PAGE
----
Los Angeles Mayor Antonio Villaraigosa says the city will be forced to lay off thousands of workers unless employees agree to cutbacks in pay and benefits. Los Angeles faces plummeting tax revenues and a projected $530 million budget deficit for the fiscal year that starts July 1st. KPCC's Frank Stoltze has more.
Frank Stoltze: Villaraigosa floated three ideas – that city employees work for free one hour a week, that they forgo all pay raises, and that they contribute 2 percent more of their paycheck to their retirement benefits. Right now, most pay 6 percent. Otherwise, the mayor said, he'll be forced to propose laying off as many as 2,800 city employees.
Mayor Antonio Villaraigosa: I think we need to have a conversation in the yards, in the police stations, in the fire stations, in the offices that say "Look, how do we avoid layoffs of this magnitude, how do we save jobs at a time when the unemployment rate in the city of Los Angeles is at 12 percent and growing?"
Stoltze: The mayor indicated he's already started the process of laying off 400 city workers. Villaraigosa said he sent out a videotaped message to the city's 40,000 employees. In it, the former union organizer said he emphasized that his goal was to save city jobs by spreading the pain.
Villaraigosa: Shared responsibility and shared sacrifice. It's a new concept. People, frankly, are initially going to be reticent.
Stoltze: The mayor appeared to be right. Bob Schoonover of the Service Employees International Union represents city mechanics, gardeners, and garbage collectors.
Bob Schoonover: We are always willing to meet and confer when the city is in dire straits as it is now.
Stoltze: But Schoonover said he wants the city to look for efficiencies, before it cuts workers' pay and benefits.
Schoonover: We know for a fact that there's one phone line that's not in use in an entire department – save 60,000 a month. Over a year, that's close to three-quarters of a million.
Stoltze: Barbara Maynard, who represents the Coalition of L.A. City Unions, suggested other ways to economize.
Barbara Maynard: Making things more efficient on our golf courses, at our city animal shelters, in our libraries. We've really been working with the city to turn the city upside and look for every available opportunity to try to avoid cutting critical city services and putting more people on the unemployment line.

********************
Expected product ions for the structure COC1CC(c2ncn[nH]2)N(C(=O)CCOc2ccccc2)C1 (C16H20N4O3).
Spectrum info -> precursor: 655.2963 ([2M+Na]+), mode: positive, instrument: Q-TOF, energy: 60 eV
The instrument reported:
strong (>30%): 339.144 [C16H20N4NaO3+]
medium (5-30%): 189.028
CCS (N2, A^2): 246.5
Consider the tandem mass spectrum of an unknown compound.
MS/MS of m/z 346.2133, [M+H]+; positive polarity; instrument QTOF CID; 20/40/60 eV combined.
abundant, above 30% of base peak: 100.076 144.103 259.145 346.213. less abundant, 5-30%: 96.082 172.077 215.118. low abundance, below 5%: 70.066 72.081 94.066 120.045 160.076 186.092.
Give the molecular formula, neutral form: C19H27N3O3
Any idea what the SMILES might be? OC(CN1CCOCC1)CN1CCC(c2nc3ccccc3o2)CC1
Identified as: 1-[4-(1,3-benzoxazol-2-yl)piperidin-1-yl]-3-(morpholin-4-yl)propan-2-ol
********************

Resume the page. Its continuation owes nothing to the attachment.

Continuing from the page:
Stoltze: At the same time, union leaders acknowledged that the city faces its worst budget crisis in decades. They said they were working with the mayor on early retirements – even as they conceded that likely wouldn't be enough to compensate for the budget gap, which is aggravated by a 25 percent drop in the value of the city's two big pension funds. Pat McCosker heads the firefighters union.
Pat McCosker: We're not saying no to anything at this point. We're glad that the mayor is looking to close the budget gap in the most painless way possible, and we very badly want to work with him on that.
Stoltze: It was an unusual public recognition by a union leader that his members may be forced to give up pay raises and other benefits. The question is whether labor will sound the same tone at the bargaining table.
In addition to possible layoffs, the mayor said his upcoming budget will propose spending cuts, public-private partnerships, and fee increases.
Villaraigosa: I am not talking about raising taxes, but I am talking about full cost recovery.
Stoltze: That means paying what it actually costs to use city services. Elected officials in cities and counties across Southern California are similarly adding up the effects of the financial crisis on local government.